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Early last week, The New York Times reported on a study by cyber security firm Recorded Future, which claimed that Chinese malware was flowing into the control systems that manage electric supply across India. It went on to say that a massive power outage in Mumbai last October, which sent economic activity in the city into a tailspin for some hours, could have been set off by Chinese state-backed hackers. Immediately afterwards came the news that Telangana power utilities TS Transco and TS Genco had successfully thwarted cyber attacks from China that targeted at least 40 electricity substations.

The Union power ministry has since stated that the Mumbai power crash was a result of “human error" and not any cyber attack. But Yashasvi Yadav, Maharastra’s inspector general of police, cybersecurity, revealed that last year, right after the Galwan Valley clash between Indian and Chinese soldiers, there were more than 40,300 cyber attacks originating from Chengdu in China’s Sichuan province on India’s infrastructure, banking and information technology sectors within a span of just five days.

Yet, all this is hardly a surprise. China’s imperialist ambitions are not a secret, nor its philosophy of “unrestricted warfare"—attack, subvert, destroy the enemy by any means possible. This column, in the last few years, has delved into this many times.

Since 2009, many critical Indian entities have been targets of allegedly-Chinese hacks—from defaced websites to breached servers. These include the Prime Minister’s Office, the ministries of home and external affairs, National Informatics Centre, Defence Research and Development Organization, Bharat Sanchar Nigam Ltd and the Indian Space Research Organization.

In 2017, an Indian Air Force Sukhoi 30 fighter jet was downed, purportedly by a cyber attack from China. And we will perhaps never know whether the collapse of the northern power grid in July 2012, which affected 400 million people, was actually a deadly hack.

China saw the scope and value of cyber warfare—negligible investments compared to physical combat, and with higher attrition potential, the ability to hit the enemy’s socio-economic foundations, easy deniability—very early. In April 1997, a 100-member elite corps was set up by China’s Central Military Commission to devise ways of hacking into American and other Western computer systems.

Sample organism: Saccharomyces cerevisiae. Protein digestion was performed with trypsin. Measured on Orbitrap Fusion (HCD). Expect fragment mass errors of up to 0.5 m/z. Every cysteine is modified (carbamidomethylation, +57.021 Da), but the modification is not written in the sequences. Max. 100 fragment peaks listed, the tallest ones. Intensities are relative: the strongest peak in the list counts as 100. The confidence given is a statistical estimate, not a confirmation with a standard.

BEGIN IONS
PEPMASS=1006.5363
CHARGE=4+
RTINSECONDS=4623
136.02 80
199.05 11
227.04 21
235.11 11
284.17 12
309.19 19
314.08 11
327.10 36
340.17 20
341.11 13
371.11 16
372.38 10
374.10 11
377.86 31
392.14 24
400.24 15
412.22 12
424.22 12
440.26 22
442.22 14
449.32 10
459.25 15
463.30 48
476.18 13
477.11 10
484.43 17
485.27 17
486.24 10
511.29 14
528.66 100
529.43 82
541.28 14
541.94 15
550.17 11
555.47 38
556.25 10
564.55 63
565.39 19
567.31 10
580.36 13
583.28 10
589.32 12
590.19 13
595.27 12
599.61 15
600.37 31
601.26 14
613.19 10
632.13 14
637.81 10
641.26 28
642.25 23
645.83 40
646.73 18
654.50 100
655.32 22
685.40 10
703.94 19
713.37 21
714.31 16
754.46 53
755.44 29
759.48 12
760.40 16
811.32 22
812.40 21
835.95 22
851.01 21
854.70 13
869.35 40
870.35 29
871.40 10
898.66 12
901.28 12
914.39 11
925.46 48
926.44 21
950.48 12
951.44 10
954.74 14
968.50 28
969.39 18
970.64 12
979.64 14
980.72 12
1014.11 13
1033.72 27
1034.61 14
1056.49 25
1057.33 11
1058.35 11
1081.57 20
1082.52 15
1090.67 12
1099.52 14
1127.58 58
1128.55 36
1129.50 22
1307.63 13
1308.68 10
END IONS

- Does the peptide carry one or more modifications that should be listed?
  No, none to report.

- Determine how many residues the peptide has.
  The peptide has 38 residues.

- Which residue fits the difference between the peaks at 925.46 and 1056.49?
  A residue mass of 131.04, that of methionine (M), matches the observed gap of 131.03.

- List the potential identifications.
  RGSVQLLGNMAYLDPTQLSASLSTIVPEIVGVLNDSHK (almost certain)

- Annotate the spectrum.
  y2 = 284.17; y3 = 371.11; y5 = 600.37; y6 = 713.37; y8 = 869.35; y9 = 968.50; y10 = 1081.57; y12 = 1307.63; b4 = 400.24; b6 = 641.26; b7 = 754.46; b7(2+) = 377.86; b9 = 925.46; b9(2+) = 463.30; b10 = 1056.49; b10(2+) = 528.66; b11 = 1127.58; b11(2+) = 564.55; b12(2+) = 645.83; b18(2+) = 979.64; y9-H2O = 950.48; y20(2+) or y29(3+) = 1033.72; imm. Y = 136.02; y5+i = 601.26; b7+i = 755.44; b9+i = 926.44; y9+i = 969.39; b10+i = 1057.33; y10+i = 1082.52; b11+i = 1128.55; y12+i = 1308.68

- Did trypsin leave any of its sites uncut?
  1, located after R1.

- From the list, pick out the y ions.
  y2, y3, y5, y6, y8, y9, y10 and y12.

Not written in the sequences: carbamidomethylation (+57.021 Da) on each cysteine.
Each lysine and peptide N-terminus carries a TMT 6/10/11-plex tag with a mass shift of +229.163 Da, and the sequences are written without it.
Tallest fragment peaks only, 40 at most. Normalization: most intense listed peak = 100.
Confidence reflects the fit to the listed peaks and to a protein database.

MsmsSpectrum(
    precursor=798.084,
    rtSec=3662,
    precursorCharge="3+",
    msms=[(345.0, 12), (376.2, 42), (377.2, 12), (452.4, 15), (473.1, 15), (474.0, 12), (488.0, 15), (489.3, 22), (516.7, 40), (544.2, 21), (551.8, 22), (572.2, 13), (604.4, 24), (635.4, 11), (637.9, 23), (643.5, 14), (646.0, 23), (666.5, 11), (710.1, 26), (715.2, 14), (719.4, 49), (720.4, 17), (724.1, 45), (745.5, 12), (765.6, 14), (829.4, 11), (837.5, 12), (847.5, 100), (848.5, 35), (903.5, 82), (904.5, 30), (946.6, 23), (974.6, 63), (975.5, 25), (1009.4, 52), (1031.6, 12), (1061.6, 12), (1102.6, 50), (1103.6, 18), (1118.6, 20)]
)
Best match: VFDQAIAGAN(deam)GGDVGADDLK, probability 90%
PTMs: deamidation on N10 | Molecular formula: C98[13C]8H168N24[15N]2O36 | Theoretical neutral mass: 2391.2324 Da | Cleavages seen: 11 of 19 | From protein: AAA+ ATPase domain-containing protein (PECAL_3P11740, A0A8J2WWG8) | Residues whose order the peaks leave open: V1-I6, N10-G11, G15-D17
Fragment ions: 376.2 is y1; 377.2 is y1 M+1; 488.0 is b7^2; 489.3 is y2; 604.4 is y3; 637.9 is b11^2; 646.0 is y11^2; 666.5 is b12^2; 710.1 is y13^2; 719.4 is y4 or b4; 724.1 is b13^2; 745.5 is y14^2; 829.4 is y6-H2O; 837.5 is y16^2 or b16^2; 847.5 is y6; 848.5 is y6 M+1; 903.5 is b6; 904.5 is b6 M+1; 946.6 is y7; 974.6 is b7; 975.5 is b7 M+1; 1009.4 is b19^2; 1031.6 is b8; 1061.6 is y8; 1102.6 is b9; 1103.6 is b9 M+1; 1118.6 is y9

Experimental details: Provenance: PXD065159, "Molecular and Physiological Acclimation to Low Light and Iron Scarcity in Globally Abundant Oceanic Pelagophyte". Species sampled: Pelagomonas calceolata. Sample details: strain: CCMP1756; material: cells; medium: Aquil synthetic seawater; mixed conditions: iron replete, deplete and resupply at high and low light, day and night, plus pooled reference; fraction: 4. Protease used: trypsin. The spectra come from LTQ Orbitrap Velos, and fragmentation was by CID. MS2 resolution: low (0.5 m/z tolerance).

In 2004, Beijing’s strategic military guidelines were changed to set “winning local wars under conditions of informationization" as a basic aim. China’s National Defence paper stated that “informationization has become the key factor in enhancing the warfighting capability of the armed forces". In 2015, the People’s Liberation Army (PLA) decided to raise a strategic support force, wholly devoted to the cyber theatre of war.

The PLA also roped in hordes of civilian geeks, whose activities, if detected, could not be traced back officially to the Chinese government. So effective was this strategy that in 2017, Beijing went public with it, establishing the Central Commission for Integrated Military and Civilian Development, whose task is civil-military cyber integration. By one estimate, Chinese state-affiliated cyber militias have a membership base of over 10 million today. That’s a huge shadow army.

As India moves aggressively towards universal digitization—from individual identities and government services to financial transactions and vehicular movement—we are generating incredible amounts of data. Access to this data translates into enormous power. How strong are the walls around these databases? And the links between them? One can only hope that both state and private players are doing enough to protect us—and not only from China.

What we know is not reassuring. Over 46% of Indian businesses are operating on traditional legacy systems, which are sitting ducks for hackers. Kumar Ritesh, head of cyber security firm Cyfirma, says that his team has seen a 210% year-on-year increase in cyber attacks against Indian businesses and a 250% increase in attacks targeting government agencies and critical infrastructure since February last year. “There are many cases of exposed databases, and confidential processes and files being publicly accessible," he told the media. These holes need to be swiftly plugged.

The problem is compounded by the fact that much of Digital India runs on hardware made by Chinese companies that are thinly-disguised extensions of the Chinese state. There is no guarantee that this hardware does not come with hidden backdoors through which data can be stolen or malware introduced. Replacing Chinese equipment would not only be extremely complex, but also enormously expensive. In fact, a cynic could say that it’s a miracle that India has not been hit harder till now. Or maybe we just don’t really know how hard we have been hit.

This matter is code-red urgent. But while India builds its cyber-shields, the country should also develop powerful and agile attack capabilities, if we do not possess them already. We must have the option to strike back when need be to send a clear message to the adversary.

As the cliché goes, and all clichés ultimately have some basis in truth: Offence is the best form of defence.

Sandipan Deb is a former editor of ‘Financial Express’, and founder-editor of ‘Open’ and ‘Swarajya’ magazines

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